Along with protein and carbohydrates, fats are a type of macronutrient.

Fat is a major source of energy. It is essential for blood clotting and muscle movement. It’s required for building cell membranes (the shells that house each of your cells) as well as the protective shields around your nerves. It helps us absorb vitamins and minerals from the foods we eat.

And yet, despite the crucial role that fat plays in our body, it is still thought of as unhealthy by many. Fats are blamed for everything from obesity and diabetes to heart disease and cancer.

Some of this is justified, but not all fats are created equal. While certain types of fat are harmful, others promote good health.

Trans fats: the ugly

Short for “trans fatty acids,” trans fat appears in foods that contain partially hydrogenated vegetable oils.

Studies have linked consumption of trans fats to heart disease, diabetes, cancer, inflammation, higher LDL (bad) cholesterol, and lower HDL (good) cholesterol levels.

Trans fats have no known health benefits and there is no safe level of consumption.

As of 2022, they are banned in the United States, Denmark, Switzerland, Austria and other countries. While UK food producers have agreed to cut trans fats out of their ingredients, there is still no outright ban and a number of foods are still thought to contain them.

Trans fats have typically been present in the following foods:

  • Margarines
  • Vegetable oils
  • Cakes
  • Doughnuts
  • Pastries
  • Ice cream
  • Bread
  • Fast food

Any product that lists “partially hydrogenated oil” contains trans fats and should be avoided.

Saturated fats: The (not so) bad

Sources of saturated fat include:

  • Butter
  • Whole milk
  • Cheese
  • Yogurt
  • Coconut (oil, milk)
  • Fattier cuts of beef, lamb, and pork
  • Palm oil

For most of your life, you’ve probably been told that saturated fat is unhealthy, clogs your arteries, and leads to heart attacks.

But recent studies indicate that it might not be so black and white.

In 2010, a meta-analysis that included 21 studies and 347,747 subjects found no significant evidence that dietary saturated fat is associated with an increased risk of coronary heart disease or cardiovascular disease.

A 2017 journal article published in the British Journal of Sports Medicine reported that the risks of LDL (bad) cholesterol had previously been overstated, particularly when it comes to a negative effect on heart health.

Further, replacing naturally-occurring saturated fats with low-fat alternatives containing added sugar presents its own problems (you can learn more about how sugar affects your weight and health here).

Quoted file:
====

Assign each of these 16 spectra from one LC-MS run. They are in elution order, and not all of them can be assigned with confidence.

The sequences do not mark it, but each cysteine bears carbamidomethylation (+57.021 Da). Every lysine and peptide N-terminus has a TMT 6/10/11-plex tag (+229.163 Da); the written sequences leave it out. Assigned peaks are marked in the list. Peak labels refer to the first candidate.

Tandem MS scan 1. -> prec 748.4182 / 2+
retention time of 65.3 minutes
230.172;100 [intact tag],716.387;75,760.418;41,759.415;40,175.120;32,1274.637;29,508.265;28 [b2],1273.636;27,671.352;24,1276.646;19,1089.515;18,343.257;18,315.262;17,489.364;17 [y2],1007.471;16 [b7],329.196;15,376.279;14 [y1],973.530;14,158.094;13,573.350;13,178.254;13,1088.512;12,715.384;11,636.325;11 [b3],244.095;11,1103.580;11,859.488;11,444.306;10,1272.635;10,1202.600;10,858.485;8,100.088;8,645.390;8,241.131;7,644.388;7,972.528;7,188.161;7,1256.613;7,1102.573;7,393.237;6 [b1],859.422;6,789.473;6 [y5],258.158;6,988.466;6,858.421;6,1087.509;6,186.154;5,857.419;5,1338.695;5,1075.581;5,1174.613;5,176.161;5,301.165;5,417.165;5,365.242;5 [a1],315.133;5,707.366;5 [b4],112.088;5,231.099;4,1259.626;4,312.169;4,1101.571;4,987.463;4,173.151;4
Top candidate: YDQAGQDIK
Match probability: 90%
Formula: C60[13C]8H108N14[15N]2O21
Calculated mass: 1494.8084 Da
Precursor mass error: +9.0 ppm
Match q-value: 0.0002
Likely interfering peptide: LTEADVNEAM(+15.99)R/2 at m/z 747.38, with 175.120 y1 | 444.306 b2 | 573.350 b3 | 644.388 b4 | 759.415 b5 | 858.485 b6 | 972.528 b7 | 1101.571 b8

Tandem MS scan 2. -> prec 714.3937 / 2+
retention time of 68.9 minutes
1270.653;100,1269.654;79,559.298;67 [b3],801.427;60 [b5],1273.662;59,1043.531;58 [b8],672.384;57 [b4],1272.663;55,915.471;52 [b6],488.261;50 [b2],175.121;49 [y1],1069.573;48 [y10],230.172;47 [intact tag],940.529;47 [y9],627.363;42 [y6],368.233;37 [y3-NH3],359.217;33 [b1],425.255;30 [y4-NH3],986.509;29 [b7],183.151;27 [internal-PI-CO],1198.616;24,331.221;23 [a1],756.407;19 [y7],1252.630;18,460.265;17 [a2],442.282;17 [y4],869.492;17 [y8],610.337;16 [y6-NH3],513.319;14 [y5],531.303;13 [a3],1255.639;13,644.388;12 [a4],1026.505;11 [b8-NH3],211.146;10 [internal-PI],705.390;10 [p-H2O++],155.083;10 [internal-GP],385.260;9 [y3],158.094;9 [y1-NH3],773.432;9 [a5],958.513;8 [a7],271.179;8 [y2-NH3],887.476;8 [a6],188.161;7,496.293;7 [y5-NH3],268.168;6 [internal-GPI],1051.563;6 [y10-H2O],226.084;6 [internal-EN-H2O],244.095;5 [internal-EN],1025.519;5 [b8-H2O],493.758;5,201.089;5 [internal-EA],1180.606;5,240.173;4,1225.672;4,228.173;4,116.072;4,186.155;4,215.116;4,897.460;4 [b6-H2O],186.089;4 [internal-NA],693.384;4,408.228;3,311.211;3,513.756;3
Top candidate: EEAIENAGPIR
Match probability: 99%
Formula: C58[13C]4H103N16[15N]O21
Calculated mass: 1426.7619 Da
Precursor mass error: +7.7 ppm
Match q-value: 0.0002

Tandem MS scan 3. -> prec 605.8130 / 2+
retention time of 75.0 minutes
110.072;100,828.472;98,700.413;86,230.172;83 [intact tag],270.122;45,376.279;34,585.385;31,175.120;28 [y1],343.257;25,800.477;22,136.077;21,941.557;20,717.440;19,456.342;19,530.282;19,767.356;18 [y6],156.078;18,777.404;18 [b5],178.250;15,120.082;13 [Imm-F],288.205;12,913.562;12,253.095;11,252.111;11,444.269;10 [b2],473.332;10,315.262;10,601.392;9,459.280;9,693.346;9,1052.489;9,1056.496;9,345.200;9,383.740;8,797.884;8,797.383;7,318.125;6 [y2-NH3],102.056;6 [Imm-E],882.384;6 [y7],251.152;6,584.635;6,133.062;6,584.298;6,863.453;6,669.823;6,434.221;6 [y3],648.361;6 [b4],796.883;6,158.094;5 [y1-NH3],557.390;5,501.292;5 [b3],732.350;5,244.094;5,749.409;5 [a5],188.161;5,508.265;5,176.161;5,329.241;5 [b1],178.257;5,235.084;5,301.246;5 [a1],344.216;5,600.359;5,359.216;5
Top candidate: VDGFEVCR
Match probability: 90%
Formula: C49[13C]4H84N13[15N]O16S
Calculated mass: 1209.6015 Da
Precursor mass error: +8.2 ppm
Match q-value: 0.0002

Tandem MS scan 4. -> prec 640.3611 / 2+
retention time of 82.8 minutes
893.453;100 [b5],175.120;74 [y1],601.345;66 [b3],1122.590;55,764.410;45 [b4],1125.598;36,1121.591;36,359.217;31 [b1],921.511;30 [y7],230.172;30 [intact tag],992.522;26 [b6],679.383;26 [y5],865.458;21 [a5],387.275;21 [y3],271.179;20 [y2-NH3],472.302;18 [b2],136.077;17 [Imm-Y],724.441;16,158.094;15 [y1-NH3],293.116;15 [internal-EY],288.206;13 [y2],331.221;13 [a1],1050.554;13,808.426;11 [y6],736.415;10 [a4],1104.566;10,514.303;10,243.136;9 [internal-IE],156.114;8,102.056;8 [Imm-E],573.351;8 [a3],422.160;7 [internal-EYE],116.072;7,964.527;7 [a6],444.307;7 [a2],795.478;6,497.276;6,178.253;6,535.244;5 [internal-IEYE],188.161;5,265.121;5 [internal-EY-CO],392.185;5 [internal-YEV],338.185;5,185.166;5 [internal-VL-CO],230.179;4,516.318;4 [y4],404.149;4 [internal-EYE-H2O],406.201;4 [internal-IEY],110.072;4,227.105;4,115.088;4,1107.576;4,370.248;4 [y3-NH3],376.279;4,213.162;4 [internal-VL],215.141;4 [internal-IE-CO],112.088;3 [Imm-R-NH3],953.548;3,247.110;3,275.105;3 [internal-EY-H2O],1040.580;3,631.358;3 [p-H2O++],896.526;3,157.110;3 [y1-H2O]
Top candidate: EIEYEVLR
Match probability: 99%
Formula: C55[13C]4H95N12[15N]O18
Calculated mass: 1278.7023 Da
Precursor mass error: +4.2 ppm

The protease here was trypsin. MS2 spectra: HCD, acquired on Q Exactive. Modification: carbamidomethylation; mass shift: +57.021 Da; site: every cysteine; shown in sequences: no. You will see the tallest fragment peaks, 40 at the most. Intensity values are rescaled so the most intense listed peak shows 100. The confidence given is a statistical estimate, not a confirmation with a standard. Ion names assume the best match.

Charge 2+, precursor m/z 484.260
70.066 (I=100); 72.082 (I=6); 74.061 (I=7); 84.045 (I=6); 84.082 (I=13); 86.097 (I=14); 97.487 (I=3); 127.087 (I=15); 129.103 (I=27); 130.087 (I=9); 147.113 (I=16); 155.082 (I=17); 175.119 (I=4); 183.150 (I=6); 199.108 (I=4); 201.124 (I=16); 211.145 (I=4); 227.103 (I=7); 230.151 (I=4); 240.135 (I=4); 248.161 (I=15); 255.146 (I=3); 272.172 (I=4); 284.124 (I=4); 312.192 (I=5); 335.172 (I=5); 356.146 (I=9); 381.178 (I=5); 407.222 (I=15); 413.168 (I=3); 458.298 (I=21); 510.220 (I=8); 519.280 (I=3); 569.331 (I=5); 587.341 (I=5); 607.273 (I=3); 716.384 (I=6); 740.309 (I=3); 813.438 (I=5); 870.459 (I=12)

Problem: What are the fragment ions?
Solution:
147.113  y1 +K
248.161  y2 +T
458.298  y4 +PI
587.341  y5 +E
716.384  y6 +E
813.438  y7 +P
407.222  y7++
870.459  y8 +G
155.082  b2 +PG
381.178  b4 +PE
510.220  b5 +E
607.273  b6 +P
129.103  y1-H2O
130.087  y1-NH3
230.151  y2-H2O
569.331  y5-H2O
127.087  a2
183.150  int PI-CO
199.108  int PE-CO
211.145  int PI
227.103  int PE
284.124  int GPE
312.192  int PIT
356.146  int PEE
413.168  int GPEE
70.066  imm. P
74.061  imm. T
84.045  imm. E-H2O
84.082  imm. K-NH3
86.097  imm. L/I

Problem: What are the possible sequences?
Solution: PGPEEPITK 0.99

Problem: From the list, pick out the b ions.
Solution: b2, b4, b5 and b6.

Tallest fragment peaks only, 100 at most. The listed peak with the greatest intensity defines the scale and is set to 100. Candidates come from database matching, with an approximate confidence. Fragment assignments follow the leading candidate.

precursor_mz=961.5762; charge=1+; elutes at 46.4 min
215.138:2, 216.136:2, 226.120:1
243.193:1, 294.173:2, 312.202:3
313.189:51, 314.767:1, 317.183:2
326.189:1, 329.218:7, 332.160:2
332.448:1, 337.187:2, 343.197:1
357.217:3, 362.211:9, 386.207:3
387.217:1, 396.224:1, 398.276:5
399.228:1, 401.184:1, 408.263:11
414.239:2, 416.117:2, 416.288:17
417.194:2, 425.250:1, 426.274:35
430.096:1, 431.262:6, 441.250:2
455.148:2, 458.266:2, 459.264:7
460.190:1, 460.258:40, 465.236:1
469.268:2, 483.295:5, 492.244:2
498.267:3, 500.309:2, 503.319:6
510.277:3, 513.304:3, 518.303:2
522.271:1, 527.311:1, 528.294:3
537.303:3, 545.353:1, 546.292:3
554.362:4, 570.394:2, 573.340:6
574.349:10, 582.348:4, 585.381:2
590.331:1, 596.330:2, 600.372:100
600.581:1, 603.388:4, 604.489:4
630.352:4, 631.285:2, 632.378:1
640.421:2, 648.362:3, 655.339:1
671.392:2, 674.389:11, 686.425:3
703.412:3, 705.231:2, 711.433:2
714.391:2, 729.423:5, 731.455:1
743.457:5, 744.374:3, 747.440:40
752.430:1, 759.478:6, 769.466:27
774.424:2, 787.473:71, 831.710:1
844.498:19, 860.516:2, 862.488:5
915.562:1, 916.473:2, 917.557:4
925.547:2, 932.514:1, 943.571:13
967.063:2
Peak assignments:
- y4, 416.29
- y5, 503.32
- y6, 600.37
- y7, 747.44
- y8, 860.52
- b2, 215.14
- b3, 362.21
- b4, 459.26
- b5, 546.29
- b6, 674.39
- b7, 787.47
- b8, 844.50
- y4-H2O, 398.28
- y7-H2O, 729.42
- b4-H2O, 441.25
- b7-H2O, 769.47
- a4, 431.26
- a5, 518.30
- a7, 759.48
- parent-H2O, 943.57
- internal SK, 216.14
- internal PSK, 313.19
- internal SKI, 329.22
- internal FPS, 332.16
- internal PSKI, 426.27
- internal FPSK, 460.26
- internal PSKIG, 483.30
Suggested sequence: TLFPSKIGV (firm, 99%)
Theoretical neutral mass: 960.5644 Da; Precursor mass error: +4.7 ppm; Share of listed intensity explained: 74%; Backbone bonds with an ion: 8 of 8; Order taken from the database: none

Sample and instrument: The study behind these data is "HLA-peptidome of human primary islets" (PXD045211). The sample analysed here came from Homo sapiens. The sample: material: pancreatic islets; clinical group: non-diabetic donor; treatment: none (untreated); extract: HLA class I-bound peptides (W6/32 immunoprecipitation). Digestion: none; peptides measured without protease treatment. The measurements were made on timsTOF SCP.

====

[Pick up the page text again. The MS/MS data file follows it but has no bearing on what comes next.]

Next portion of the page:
So, does all this mean you should load up on saturated fat? Probably not. As with many other things, “it’s the dose that makes the poison.”

Saturated fats consumed in excess increase the likelihood of heart attack, stroke, and cardiovascular events overall.

A good general guideline is that saturated fats should make up about 10 percent or less of total daily calories.

Unsaturated fats: The good

‘Good’ fats come mainly from vegetables, nuts, seeds, and fish. They are liquid at room temperature, not solid.

There are two broad categories of beneficial fats: monounsaturated and polyunsaturated fats.

Monounsaturated fats

This type of helpful fat is present in a variety of foods and oils, including:

  • nuts (almonds, cashews, peanuts, pecans)
  • vegetable oils (olive oil, peanut oil)
  • peanut butter and almond butter
  • avocado

Research has consistently shown that eating foods that contain monounsaturated fat can improve your blood cholesterol level and decrease your risk for cardiovascular disease.

Polyunsaturated fats

Polyunsaturated fats are known as “essential fats” because the body cannot make them and needs to get them from foods. Plant-based foods and oils are the primary source of this fat.

There are two main types of polyunsaturated fats: omega-3 fatty acids and omega-6 fatty acids.

Omega-3 fatty acids are thought to decrease risk of heart disease and stroke, reduce blood pressure and positively affect mental health. Foods that include Omega-3 fatty acids include:

  • salmon
  • herring
  • sardines
  • trout
  • flaxseed
  • chia seeds
  • canola oil

Omega-6 fatty acids have also been linked to protection against heart disease. Sources include:

  • tofu
  • walnuts
  • sunflower seeds, pumpkin seeds, sesame seeds
  • corn oil, soybean oil, safflower oil, sesame oil, sunflower oil

The bottom line

While fats, particularly unsaturated fats, are essential for good health it is important to remember that they are still high in calories.

Fat contains 9 calories per gram, whereas protein and carbs only contain 4 calories per gram.

For that reason, it is important not to overconsume fats to prevent excess weight gain.

Aiming for 30% of total calories from fat is a good place to start.


  1. Photo by Pixabay from Pexels